To drink: Constantia Glen Sauvignon Blanc

 

Wash the vegetables. Cut the peppers in quarters lengthwise removing seeds. Boil the marrows for five minutes. They should be firm. Drain the marrows and when cold cut in half, lengthwise. Scoop out the insides and mix with ricotta, parmesan and chopped marjoram. Add salt to taste. Blend the mixture in the food processor. Fill the vegetables with the filling. Oil a baking tray and dust with bread crumbs. Lay the vegetables on the baking tray. Sprinkle with bread crumbs and drizzle with olive oil. Bake at 180°C for 30 to 40 minutes until golden.

 

ASPARAGUS RISOTTO

 

100 ml olive oil
1 onion
75 medium to small size asparagus
2 litres chicken stock
400 g carnaroli rice
250 ml white wine
100 g butter
100 g grated parmesan
10 g shaved parmesan

(Serves 5 as a mains, 7 as a starter)
To drink: Alexia Merlot Reserve

 

Cut the asparagus into three parts - bottom, middle and top. Boil the bottoms in the chicken stock until tender. Drain, keeping the stock. Purée the bottoms and set aside. Add the tops to the hot chicken stock from which you took the bottoms but don’t cook. Chop middles finely with the onion. Sauté in olive oil until golden. Leave on low heat until the onions and the asparagus are almost melted, which will take a while but is the secret of a good asparagus risotto.

 

Add the rice and stir well. Add the wine and let it evaporate. Add the purée made from the asparagus bottoms. Keep adding the chicken stock slowly when the rice needs it. Taste often and when nearly cooked add the asparagus tips, which should be soft from standing in the hot stock. When the rice is cooked, switch the stove off, stir in the butter and add the grated parmesan. Serve sprinkled with shaved parmesan. 

  

OSSOBUCO DI VITELLO CON PURE DI PATATE

Veal Shins with Mashed Potatoes 

 

Ossobuco: 
6 to 8 veal shin bones about 5cm thick
100 g carrots
100 g celery
100 g onions
100 ml olive oil
250 ml white wine
500 ml chicken stock flour
salt, ground black pepper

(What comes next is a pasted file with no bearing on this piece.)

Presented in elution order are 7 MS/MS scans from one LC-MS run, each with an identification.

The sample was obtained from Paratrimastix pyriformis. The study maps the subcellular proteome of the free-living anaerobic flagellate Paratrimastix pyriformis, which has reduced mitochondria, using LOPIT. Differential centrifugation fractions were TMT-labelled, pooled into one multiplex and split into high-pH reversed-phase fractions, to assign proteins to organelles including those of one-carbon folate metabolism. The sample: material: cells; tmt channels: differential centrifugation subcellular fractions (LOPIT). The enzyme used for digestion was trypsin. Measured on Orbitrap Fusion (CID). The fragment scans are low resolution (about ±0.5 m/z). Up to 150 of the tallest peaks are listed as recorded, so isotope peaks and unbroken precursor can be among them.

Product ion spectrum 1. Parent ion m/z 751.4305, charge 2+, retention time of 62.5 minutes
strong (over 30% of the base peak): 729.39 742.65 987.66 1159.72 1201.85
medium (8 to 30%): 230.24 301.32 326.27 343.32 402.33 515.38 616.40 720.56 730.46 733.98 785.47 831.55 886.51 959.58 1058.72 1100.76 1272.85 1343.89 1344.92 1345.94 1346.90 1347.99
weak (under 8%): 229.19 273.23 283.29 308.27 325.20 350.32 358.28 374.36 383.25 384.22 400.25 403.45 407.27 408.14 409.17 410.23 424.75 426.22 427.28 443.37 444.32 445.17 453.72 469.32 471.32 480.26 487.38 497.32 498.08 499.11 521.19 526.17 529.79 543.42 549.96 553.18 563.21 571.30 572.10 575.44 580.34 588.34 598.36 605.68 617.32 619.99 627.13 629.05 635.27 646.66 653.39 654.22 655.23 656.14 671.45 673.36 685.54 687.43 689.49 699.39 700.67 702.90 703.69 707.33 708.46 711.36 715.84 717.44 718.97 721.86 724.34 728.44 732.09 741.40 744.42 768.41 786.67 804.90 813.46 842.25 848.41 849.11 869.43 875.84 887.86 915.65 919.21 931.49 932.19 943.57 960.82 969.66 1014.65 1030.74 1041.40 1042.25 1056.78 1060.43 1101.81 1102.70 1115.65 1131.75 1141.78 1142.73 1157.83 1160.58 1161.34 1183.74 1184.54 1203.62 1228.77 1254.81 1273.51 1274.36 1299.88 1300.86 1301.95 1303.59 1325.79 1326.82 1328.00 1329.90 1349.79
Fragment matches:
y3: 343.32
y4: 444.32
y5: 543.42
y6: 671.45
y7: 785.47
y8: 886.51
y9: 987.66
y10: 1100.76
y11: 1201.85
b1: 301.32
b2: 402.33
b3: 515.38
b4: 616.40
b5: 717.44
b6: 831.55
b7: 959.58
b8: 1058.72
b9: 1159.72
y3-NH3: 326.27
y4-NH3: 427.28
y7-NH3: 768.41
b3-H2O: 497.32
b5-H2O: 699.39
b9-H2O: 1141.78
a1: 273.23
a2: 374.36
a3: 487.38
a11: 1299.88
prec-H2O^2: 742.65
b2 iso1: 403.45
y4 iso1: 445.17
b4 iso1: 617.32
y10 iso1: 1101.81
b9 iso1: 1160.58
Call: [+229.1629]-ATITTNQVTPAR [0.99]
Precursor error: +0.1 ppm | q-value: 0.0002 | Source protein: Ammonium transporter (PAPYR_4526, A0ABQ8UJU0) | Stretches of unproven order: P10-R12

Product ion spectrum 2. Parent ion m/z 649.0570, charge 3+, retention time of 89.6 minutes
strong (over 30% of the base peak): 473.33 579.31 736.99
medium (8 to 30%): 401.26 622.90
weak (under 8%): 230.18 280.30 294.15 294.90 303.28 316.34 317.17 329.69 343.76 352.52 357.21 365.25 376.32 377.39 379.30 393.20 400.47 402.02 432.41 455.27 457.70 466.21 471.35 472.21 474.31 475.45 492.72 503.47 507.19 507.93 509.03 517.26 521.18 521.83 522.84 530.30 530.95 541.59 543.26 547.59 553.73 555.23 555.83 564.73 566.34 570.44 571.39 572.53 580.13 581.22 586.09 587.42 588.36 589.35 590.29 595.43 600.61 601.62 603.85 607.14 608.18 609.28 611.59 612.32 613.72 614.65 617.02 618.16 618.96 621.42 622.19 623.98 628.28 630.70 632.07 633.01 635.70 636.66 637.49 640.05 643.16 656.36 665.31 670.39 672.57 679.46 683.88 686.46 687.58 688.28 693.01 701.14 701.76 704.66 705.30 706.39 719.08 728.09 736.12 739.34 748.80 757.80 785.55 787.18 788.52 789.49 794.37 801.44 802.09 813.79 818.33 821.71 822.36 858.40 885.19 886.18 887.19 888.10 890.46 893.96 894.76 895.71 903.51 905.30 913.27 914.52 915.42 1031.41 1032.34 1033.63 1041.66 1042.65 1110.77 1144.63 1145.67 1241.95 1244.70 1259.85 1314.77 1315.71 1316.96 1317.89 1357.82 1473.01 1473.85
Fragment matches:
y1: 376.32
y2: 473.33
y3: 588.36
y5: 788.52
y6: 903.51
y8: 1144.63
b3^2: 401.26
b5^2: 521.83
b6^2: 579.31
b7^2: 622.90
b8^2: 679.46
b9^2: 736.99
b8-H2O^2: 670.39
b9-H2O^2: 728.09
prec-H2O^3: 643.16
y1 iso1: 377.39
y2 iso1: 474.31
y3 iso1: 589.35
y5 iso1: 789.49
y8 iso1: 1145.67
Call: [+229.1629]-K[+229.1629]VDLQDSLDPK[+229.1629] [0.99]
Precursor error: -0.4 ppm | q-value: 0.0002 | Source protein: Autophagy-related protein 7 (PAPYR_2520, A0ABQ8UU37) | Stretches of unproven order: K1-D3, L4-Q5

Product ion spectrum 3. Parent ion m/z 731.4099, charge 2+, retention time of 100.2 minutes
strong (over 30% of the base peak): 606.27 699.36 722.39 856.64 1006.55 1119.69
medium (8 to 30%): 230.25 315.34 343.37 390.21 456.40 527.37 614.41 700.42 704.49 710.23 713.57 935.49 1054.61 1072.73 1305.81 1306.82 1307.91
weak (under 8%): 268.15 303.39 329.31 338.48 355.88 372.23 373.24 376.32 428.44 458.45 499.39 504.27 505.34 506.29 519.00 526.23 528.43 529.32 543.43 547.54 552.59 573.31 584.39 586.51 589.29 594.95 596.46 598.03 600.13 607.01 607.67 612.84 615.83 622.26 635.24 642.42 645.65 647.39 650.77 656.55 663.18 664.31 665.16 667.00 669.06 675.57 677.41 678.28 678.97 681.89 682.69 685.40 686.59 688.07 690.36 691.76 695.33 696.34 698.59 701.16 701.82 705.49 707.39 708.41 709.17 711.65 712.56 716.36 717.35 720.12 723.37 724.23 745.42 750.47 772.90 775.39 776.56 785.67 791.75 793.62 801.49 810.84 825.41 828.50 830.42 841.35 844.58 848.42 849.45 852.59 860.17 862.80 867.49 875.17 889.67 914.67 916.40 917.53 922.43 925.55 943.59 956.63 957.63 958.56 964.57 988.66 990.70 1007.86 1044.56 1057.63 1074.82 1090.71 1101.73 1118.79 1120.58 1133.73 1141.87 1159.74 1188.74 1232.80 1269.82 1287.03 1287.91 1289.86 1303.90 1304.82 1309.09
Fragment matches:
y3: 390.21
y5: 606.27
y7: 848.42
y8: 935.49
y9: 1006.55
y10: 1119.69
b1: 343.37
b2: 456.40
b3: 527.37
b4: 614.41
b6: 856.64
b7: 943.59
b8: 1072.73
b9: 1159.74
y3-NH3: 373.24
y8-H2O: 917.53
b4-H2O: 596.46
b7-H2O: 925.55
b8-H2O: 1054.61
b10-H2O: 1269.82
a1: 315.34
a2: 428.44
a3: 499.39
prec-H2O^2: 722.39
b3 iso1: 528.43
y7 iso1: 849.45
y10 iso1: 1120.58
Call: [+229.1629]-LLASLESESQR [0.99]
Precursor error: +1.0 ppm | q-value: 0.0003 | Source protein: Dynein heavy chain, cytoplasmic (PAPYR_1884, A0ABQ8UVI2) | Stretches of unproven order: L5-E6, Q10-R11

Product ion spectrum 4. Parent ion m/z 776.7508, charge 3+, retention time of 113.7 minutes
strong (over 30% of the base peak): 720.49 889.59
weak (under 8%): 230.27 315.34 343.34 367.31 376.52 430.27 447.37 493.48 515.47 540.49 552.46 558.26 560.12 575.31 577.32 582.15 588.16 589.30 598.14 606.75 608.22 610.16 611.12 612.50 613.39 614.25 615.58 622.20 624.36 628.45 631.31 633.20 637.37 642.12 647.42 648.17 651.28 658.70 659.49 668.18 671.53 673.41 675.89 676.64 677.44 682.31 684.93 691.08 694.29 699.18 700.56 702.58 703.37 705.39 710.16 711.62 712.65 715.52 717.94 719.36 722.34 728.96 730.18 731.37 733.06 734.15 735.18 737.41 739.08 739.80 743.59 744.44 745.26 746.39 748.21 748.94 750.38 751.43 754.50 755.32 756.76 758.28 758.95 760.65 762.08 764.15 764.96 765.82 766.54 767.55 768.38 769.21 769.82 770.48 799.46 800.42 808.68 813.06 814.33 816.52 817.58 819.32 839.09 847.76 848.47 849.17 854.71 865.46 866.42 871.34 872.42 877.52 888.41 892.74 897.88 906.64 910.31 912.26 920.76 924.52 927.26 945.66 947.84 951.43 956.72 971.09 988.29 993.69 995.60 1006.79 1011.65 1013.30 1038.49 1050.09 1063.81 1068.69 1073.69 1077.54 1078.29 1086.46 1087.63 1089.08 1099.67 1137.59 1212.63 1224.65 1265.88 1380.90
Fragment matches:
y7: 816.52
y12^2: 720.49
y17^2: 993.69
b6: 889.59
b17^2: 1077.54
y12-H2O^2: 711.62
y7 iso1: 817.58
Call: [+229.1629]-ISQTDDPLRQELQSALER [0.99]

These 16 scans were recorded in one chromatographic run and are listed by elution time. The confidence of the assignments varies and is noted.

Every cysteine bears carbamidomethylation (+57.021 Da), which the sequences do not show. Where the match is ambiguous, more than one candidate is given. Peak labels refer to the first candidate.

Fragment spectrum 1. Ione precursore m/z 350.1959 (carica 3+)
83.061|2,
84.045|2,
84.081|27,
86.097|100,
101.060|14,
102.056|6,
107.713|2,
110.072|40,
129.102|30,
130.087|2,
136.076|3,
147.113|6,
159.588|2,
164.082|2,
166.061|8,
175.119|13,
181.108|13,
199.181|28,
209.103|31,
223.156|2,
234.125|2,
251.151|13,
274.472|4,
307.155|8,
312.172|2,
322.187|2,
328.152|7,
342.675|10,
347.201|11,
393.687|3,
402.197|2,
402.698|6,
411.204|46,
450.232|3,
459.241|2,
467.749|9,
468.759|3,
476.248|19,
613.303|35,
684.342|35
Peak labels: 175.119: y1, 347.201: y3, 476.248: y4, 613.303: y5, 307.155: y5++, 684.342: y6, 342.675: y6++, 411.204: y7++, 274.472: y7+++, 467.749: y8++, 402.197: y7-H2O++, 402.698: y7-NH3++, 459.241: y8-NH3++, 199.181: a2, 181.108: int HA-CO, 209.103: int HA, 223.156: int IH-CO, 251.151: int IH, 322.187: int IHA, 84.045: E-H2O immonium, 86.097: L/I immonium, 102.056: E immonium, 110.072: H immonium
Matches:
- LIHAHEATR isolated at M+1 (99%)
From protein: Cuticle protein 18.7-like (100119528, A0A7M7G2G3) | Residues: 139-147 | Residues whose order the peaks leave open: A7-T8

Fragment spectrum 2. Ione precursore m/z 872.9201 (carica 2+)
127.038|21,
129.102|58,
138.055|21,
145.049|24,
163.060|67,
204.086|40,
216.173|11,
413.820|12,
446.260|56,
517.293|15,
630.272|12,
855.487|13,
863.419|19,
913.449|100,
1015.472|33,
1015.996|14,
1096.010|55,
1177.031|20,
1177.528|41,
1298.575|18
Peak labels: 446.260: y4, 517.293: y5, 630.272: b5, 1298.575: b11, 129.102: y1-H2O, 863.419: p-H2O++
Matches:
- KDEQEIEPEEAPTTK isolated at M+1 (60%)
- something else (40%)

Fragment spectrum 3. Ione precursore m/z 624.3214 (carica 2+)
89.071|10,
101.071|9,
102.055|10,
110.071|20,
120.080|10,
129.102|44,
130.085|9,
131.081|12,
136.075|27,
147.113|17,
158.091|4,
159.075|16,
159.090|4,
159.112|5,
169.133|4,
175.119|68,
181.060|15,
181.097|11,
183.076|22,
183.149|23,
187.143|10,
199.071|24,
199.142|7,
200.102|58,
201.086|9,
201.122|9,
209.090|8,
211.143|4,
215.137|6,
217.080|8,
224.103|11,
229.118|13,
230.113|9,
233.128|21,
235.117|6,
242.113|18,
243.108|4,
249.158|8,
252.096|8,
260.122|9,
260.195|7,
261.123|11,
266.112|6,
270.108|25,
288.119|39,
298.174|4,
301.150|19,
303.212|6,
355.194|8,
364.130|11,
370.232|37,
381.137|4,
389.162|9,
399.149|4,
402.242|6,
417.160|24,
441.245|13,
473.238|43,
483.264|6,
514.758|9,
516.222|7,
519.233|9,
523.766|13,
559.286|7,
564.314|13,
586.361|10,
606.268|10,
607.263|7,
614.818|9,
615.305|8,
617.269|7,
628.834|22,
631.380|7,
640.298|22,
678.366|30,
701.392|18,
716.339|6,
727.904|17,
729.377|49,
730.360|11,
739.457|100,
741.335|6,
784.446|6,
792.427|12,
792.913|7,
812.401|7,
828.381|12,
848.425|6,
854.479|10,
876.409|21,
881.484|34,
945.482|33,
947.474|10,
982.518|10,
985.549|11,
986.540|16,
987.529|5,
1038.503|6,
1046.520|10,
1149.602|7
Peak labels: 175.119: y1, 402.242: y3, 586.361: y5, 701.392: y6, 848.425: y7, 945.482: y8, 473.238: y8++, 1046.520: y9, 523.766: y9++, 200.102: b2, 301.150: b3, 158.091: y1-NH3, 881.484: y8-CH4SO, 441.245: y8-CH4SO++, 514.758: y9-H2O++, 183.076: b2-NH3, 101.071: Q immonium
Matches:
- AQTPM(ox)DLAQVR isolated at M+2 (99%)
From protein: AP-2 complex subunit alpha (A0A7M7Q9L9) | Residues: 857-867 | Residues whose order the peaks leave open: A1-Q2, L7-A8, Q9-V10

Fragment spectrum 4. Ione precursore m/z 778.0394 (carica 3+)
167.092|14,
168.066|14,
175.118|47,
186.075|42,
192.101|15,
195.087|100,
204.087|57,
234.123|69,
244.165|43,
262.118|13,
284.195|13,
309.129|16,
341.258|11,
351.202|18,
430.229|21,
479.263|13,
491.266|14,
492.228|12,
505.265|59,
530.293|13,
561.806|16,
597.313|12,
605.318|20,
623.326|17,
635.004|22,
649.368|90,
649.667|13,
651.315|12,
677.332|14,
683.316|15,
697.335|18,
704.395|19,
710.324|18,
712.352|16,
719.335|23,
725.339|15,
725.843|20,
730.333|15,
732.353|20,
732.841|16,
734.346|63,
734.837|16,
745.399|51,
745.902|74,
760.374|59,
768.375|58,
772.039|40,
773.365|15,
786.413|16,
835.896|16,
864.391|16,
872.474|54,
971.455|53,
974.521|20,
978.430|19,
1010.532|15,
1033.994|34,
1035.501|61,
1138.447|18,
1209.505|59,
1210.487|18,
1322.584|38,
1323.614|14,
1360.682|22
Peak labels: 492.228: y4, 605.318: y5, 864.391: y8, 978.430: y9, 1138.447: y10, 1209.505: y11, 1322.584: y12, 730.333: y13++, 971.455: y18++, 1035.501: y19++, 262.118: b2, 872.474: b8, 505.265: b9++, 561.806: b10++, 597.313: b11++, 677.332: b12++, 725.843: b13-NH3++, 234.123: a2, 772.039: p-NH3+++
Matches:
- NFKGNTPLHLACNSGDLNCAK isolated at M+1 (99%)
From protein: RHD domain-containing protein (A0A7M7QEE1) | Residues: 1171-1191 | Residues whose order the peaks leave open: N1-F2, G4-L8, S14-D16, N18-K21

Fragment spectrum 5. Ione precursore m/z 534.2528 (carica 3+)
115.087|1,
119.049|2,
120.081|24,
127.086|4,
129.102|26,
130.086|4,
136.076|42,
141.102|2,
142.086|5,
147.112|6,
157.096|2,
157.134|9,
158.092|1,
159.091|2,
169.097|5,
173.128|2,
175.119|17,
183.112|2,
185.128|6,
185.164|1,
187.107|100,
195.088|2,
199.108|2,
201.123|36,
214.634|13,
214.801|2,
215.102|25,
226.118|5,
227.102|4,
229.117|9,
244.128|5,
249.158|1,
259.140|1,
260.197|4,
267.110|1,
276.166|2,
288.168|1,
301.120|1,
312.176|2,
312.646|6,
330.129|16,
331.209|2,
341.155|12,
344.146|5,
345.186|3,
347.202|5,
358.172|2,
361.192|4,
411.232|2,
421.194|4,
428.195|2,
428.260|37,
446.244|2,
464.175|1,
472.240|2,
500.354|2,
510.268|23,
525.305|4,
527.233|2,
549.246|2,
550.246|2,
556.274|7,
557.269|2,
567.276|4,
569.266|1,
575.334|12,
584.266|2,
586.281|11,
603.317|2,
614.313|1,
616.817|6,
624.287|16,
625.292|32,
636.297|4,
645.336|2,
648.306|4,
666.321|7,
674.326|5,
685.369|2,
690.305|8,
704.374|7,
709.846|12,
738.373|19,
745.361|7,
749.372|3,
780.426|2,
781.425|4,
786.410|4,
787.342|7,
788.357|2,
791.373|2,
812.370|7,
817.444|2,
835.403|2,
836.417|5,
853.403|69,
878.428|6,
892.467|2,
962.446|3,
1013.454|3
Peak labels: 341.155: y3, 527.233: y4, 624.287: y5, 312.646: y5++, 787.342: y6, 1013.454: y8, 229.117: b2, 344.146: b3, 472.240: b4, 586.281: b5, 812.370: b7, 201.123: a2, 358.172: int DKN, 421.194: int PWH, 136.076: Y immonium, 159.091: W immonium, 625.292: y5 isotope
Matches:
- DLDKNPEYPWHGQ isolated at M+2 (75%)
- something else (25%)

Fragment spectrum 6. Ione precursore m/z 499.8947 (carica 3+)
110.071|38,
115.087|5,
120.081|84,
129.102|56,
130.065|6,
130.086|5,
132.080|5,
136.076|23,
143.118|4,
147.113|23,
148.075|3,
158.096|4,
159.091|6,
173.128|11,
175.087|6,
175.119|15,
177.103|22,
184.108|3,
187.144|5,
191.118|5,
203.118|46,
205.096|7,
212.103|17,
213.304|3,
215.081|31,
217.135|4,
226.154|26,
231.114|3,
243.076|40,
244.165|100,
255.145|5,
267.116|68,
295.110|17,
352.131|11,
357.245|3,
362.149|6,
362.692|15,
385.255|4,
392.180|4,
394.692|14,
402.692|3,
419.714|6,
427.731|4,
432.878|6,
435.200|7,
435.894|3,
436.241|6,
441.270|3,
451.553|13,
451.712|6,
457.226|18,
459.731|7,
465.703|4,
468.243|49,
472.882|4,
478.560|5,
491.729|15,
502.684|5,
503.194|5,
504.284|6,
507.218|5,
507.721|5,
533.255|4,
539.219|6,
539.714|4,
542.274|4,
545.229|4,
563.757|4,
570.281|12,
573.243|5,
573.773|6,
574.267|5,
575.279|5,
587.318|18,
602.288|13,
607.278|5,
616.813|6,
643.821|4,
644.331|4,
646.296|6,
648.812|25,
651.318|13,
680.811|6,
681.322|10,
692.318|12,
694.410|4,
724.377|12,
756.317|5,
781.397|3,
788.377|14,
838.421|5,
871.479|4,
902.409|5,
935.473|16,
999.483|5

(Serves 6 - 8)
To drink: Steenberg Shiraz

 

Dust the veal with the flour. Brown in the olive oil. Finely chop the carrots, celery and onions. Sauté vegetables. Put the meat and vegetables into the oven dish with the wine, stock and salt and pepper. Cover with aluminium foil and cook at 180°C for about three hours. Your nose will tell you when it’s ready! 

   

Potatoes:

2 kg potatoes
150 g butter
250 ml milk
salt

 

Peel the potatoes and put into salted water to just cover. Cook until soft. Drain. Add butter and warmed milk. Mash and add salt to taste. You can use a Braun stick blender to add air and make the mash softer and lighter.

 

lemons
parsley
6 - 8 medium hard tomatoes

 

Chop the skin of the lemons finely with the parsley to make a gremolada. Peel the tomatoes and roll the skin to create a rose. Put the ossobuco and purée on the plate and garnish.

  

TORTA AL CIOCCOLATO
Chocolate cake

 

3 tbsp flour
6 eggs
200 g sugar
400 g dark chocolate
200 g butter
(Serves 6)
To drink: Klein Constantia Vin de Constance

 

Melt the chocolate with the butter in a bain marie, or a bowl on top of a pot with warm water. Add the sugar and let it melt. Beat the egg whites until firm and set aside. Add flour and yolks one by one to the chocolate mixture. Fold in the egg whites. Butter a cake tin about 30 cm diameter and dust with flour. Pour in the chocolate mix. Bake for 20 minutes at 180°C. The middle must still be soft when you insert a knife to check if it’s cooked. When cool, dust with castor sugar. Serve with slightly whipped cream, not too stiff.

 


Classes are small, 8 maximum. Students eat what they’ve cooked. Full day classes, R1950, on Friday and Sunday, include trips by combi to Constantia wine estates. Half-day classes are between 6 and 11pm - R600 on Monday and R900 on Tuesday when there’s a winemaker at the class. Emma’s house also has a guest suite option for out-of-town students needing accommodation.

Contact her at 082 378 8855 or efreddi69@yahoo.com

Photograph by Bruce Tuck
Recipes by Emma Freddi 

  

 

 

 
 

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  • Michelle Key
    13 August, 2012, 5:38

    A long time ago I was fortunate enough to have spent a few wonderful, funny and fulfilling (in more ways than one) hours with Enrica Rocca, completely ignorant of the fact that she was a Countess!! Her way of cooking is so enjoyable and you taste it in her food.